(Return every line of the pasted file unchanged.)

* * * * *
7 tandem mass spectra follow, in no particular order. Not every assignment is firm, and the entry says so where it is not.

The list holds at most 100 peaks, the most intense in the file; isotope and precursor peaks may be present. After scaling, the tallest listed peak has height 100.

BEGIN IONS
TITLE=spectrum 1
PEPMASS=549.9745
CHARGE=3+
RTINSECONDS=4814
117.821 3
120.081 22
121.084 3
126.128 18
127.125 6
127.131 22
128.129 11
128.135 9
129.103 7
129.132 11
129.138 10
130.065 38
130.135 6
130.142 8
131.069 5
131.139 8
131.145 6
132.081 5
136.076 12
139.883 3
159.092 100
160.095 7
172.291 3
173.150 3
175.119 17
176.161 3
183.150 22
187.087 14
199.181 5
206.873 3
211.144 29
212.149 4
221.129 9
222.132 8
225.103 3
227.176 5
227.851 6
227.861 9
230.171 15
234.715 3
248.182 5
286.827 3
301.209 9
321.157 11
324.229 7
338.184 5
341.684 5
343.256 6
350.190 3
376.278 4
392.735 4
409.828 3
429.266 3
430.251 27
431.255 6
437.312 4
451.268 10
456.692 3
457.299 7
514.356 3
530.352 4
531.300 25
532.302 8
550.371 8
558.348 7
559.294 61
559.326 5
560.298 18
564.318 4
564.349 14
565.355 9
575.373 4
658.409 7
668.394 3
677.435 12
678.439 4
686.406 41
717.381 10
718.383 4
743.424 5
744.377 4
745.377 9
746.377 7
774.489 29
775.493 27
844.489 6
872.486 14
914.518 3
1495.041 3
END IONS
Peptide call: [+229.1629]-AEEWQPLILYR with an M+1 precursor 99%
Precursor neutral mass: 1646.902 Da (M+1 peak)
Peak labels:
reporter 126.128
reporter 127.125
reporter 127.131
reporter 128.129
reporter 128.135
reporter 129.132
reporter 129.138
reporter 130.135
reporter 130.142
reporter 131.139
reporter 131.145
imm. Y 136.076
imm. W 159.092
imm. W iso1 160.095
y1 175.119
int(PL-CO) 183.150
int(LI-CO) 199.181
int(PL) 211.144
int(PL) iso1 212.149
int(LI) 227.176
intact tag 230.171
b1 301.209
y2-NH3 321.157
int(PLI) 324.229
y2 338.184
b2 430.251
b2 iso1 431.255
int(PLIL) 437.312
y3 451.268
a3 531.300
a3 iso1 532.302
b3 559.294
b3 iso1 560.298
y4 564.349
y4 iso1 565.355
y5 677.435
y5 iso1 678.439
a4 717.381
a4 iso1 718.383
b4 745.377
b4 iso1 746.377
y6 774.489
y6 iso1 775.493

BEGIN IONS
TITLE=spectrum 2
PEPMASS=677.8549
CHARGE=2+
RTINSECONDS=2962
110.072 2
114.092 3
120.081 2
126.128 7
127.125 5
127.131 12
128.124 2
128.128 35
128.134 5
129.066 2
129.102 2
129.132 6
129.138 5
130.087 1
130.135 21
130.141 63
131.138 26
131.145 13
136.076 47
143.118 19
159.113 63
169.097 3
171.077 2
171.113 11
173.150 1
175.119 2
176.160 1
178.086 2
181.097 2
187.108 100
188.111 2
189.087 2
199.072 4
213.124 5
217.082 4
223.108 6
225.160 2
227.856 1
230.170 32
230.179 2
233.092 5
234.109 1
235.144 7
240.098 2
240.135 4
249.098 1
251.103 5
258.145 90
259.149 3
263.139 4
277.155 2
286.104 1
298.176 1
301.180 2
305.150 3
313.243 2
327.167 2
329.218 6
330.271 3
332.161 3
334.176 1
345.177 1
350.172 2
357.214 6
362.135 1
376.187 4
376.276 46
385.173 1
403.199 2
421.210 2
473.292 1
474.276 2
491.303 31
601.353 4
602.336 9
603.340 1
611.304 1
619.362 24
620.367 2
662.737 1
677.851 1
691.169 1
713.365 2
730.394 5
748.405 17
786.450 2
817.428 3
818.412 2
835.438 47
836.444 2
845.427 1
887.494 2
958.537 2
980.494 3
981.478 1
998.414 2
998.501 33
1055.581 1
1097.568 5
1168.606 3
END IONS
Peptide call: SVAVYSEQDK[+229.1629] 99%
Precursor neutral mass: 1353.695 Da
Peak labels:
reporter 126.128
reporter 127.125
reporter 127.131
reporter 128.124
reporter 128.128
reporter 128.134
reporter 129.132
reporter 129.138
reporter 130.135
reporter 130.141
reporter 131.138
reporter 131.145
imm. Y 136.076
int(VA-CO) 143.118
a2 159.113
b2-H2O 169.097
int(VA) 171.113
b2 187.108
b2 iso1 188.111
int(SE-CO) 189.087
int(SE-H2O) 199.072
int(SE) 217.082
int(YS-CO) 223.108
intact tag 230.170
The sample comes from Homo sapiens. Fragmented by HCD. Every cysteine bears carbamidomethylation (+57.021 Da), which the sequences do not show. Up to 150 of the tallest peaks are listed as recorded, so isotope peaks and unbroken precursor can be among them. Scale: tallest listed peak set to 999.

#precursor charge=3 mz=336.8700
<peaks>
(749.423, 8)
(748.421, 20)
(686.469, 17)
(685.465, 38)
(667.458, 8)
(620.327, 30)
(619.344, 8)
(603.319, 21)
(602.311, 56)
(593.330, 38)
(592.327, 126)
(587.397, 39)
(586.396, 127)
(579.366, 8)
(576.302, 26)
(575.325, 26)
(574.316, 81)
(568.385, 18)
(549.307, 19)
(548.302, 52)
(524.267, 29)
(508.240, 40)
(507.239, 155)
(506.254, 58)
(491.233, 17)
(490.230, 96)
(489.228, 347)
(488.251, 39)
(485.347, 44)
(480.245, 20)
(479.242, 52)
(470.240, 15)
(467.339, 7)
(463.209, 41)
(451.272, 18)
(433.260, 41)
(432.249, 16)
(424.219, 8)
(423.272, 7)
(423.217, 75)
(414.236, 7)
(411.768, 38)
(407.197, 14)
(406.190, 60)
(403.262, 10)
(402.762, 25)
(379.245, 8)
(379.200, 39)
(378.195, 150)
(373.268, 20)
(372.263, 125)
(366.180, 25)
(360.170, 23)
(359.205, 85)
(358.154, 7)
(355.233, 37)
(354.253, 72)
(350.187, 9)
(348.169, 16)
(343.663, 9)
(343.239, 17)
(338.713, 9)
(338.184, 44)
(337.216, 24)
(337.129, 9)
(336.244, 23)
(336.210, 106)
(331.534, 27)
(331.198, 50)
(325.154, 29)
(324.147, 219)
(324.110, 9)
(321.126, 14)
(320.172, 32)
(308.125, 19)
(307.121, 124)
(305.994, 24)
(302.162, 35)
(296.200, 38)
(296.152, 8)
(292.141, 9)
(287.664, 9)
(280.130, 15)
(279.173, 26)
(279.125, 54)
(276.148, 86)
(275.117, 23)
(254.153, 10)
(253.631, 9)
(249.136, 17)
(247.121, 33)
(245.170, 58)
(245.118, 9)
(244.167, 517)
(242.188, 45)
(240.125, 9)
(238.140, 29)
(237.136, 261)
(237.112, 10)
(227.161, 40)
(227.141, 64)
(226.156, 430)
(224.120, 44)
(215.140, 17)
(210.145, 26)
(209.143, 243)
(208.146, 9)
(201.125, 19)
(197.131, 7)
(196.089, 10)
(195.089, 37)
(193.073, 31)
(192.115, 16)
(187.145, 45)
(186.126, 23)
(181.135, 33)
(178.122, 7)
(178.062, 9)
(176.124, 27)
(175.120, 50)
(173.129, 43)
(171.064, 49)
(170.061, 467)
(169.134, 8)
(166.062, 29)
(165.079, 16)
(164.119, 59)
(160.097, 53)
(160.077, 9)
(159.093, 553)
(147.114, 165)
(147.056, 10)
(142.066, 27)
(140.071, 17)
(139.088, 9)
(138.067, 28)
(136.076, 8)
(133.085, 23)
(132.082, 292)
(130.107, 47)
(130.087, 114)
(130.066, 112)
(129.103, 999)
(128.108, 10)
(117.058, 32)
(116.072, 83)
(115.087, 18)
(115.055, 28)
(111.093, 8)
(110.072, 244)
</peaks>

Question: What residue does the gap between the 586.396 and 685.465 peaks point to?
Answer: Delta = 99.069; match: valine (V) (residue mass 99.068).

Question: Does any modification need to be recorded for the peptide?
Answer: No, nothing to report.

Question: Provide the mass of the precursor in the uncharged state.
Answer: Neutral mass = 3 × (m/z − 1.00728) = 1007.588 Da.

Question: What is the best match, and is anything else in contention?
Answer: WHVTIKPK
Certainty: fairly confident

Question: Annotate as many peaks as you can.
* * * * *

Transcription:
7 tandem mass spectra follow, in no particular order. Not every assignment is firm, and the entry says so where it is not.

The list holds at most 100 peaks, the most intense in the file; isotope and precursor peaks may be present. After scaling, the tallest listed peak has height 100.

BEGIN IONS
TITLE=spectrum 1
PEPMASS=549.9745
CHARGE=3+
RTINSECONDS=4814
117.821 3
120.081 22
121.084 3
126.128 18
127.125 6
127.131 22
128.129 11
128.135 9
129.103 7
129.132 11
129.138 10
130.065 38
130.135 6
130.142 8
131.069 5
131.139 8
131.145 6
132.081 5
136.076 12
139.883 3
159.092 100
160.095 7
172.291 3
173.150 3
175.119 17
176.161 3
183.150 22
187.087 14
199.181 5
206.873 3
211.144 29
212.149 4
221.129 9
222.132 8
225.103 3
227.176 5
227.851 6
227.861 9
230.171 15
234.715 3
248.182 5
286.827 3
301.209 9
321.157 11
324.229 7
338.184 5
341.684 5
343.256 6
350.190 3
376.278 4
392.735 4
409.828 3
429.266 3
430.251 27
431.255 6
437.312 4
451.268 10
456.692 3
457.299 7
514.356 3
530.352 4
531.300 25
532.302 8
550.371 8
558.348 7
559.294 61
559.326 5
560.298 18
564.318 4
564.349 14
565.355 9
575.373 4
658.409 7
668.394 3
677.435 12
678.439 4
686.406 41
717.381 10
718.383 4
743.424 5
744.377 4
745.377 9
746.377 7
774.489 29
775.493 27
844.489 6
872.486 14
914.518 3
1495.041 3
END IONS
Peptide call: [+229.1629]-AEEWQPLILYR with an M+1 precursor 99%
Precursor neutral mass: 1646.902 Da (M+1 peak)
Peak labels:
reporter 126.128
reporter 127.125
reporter 127.131
reporter 128.129
reporter 128.135
reporter 129.132
reporter 129.138
reporter 130.135
reporter 130.142
reporter 131.139
reporter 131.145
imm. Y 136.076
imm. W 159.092
imm. W iso1 160.095
y1 175.119
int(PL-CO) 183.150
int(LI-CO) 199.181
int(PL) 211.144
int(PL) iso1 212.149
int(LI) 227.176
intact tag 230.171
b1 301.209
y2-NH3 321.157
int(PLI) 324.229
y2 338.184
b2 430.251
b2 iso1 431.255
int(PLIL) 437.312
y3 451.268
a3 531.300
a3 iso1 532.302
b3 559.294
b3 iso1 560.298
y4 564.349
y4 iso1 565.355
y5 677.435
y5 iso1 678.439
a4 717.381
a4 iso1 718.383
b4 745.377
b4 iso1 746.377
y6 774.489
y6 iso1 775.493

BEGIN IONS
TITLE=spectrum 2
PEPMASS=677.8549
CHARGE=2+
RTINSECONDS=2962
110.072 2
114.092 3
120.081 2
126.128 7
127.125 5
127.131 12
128.124 2
128.128 35
128.134 5
129.066 2
129.102 2
129.132 6
129.138 5
130.087 1
130.135 21
130.141 63
131.138 26
131.145 13
136.076 47
143.118 19
159.113 63
169.097 3
171.077 2
171.113 11
173.150 1
175.119 2
176.160 1
178.086 2
181.097 2
187.108 100
188.111 2
189.087 2
199.072 4
213.124 5
217.082 4
223.108 6
225.160 2
227.856 1
230.170 32
230.179 2
233.092 5
234.109 1
235.144 7
240.098 2
240.135 4
249.098 1
251.103 5
258.145 90
259.149 3
263.139 4
277.155 2
286.104 1
298.176 1
301.180 2
305.150 3
313.243 2
327.167 2
329.218 6
330.271 3
332.161 3
334.176 1
345.177 1
350.172 2
357.214 6
362.135 1
376.187 4
376.276 46
385.173 1
403.199 2
421.210 2
473.292 1
474.276 2
491.303 31
601.353 4
602.336 9
603.340 1
611.304 1
619.362 24
620.367 2
662.737 1
677.851 1
691.169 1
713.365 2
730.394 5
748.405 17
786.450 2
817.428 3
818.412 2
835.438 47
836.444 2
845.427 1
887.494 2
958.537 2
980.494 3
981.478 1
998.414 2
998.501 33
1055.581 1
1097.568 5
1168.606 3
END IONS
Peptide call: SVAVYSEQDK[+229.1629] 99%
Precursor neutral mass: 1353.695 Da
Peak labels:
reporter 126.128
reporter 127.125
reporter 127.131
reporter 128.124
reporter 128.128
reporter 128.134
reporter 129.132
reporter 129.138
reporter 130.135
reporter 130.141
reporter 131.138
reporter 131.145
imm. Y 136.076
int(VA-CO) 143.118
a2 159.113
b2-H2O 169.097
int(VA) 171.113
b2 187.108
b2 iso1 188.111
int(SE-CO) 189.087
int(SE-H2O) 199.072
int(SE) 217.082
int(YS-CO) 223.108
intact tag 230.170
The sample comes from Homo sapiens. Fragmented by HCD. Every cysteine bears carbamidomethylation (+57.021 Da), which the sequences do not show. Up to 150 of the tallest peaks are listed as recorded, so isotope peaks and unbroken precursor can be among them. Scale: tallest listed peak set to 999.

#precursor charge=3 mz=336.8700
<peaks>
(749.423, 8)
(748.421, 20)
(686.469, 17)
(685.465, 38)
(667.458, 8)
(620.327, 30)
(619.344, 8)
(603.319, 21)
(602.311, 56)
(593.330, 38)
(592.327, 126)
(587.397, 39)
(586.396, 127)
(579.366, 8)
(576.302, 26)
(575.325, 26)
(574.316, 81)
(568.385, 18)
(549.307, 19)
(548.302, 52)
(524.267, 29)
(508.240, 40)
(507.239, 155)
(506.254, 58)
(491.233, 17)
(490.230, 96)
(489.228, 347)
(488.251, 39)
(485.347, 44)
(480.245, 20)
(479.242, 52)
(470.240, 15)
(467.339, 7)
(463.209, 41)
(451.272, 18)
(433.260, 41)
(432.249, 16)
(424.219, 8)
(423.272, 7)
(423.217, 75)
(414.236, 7)
(411.768, 38)
(407.197, 14)
(406.190, 60)
(403.262, 10)
(402.762, 25)
(379.245, 8)
(379.200, 39)
(378.195, 150)
(373.268, 20)
(372.263, 125)
(366.180, 25)
(360.170, 23)
(359.205, 85)
(358.154, 7)
(355.233, 37)
(354.253, 72)
(350.187, 9)
(348.169, 16)
(343.663, 9)
(343.239, 17)
(338.713, 9)
(338.184, 44)
(337.216, 24)
(337.129, 9)
(336.244, 23)
(336.210, 106)
(331.534, 27)
(331.198, 50)
(325.154, 29)
(324.147, 219)
(324.110, 9)
(321.126, 14)
(320.172, 32)
(308.125, 19)
(307.121, 124)
(305.994, 24)
(302.162, 35)
(296.200, 38)
(296.152, 8)
(292.141, 9)
(287.664, 9)
(280.130, 15)
(279.173, 26)
(279.125, 54)
(276.148, 86)
(275.117, 23)
(254.153, 10)
(253.631, 9)
(249.136, 17)
(247.121, 33)
(245.170, 58)
(245.118, 9)
(244.167, 517)
(242.188, 45)
(240.125, 9)
(238.140, 29)
(237.136, 261)
(237.112, 10)
(227.161, 40)
(227.141, 64)
(226.156, 430)
(224.120, 44)
(215.140, 17)
(210.145, 26)
(209.143, 243)
(208.146, 9)
(201.125, 19)
(197.131, 7)
(196.089, 10)
(195.089, 37)
(193.073, 31)
(192.115, 16)
(187.145, 45)
(186.126, 23)
(181.135, 33)
(178.122, 7)
(178.062, 9)
(176.124, 27)
(175.120, 50)
(173.129, 43)
(171.064, 49)
(170.061, 467)
(169.134, 8)
(166.062, 29)
(165.079, 16)
(164.119, 59)
(160.097, 53)
(160.077, 9)
(159.093, 553)
(147.114, 165)
(147.056, 10)
(142.066, 27)
(140.071, 17)
(139.088, 9)
(138.067, 28)
(136.076, 8)
(133.085, 23)
(132.082, 292)
(130.107, 47)
(130.087, 114)
(130.066, 112)
(129.103, 999)
(128.108, 10)
(117.058, 32)
(116.072, 83)
(115.087, 18)
(115.055, 28)
(111.093, 8)
(110.072, 244)
</peaks>

Question: What residue does the gap between the 586.396 and 685.465 peaks point to?
Answer: Delta = 99.069; match: valine (V) (residue mass 99.068).

Question: Does any modification need to be recorded for the peptide?
Answer: No, nothing to report.

Question: Provide the mass of the precursor in the uncharged state.
Answer: Neutral mass = 3 × (m/z − 1.00728) = 1007.588 Da.

Question: What is the best match, and is anything else in contention?
Answer: WHVTIKPK
Certainty: fairly confident

Question: Annotate as many peaks as you can.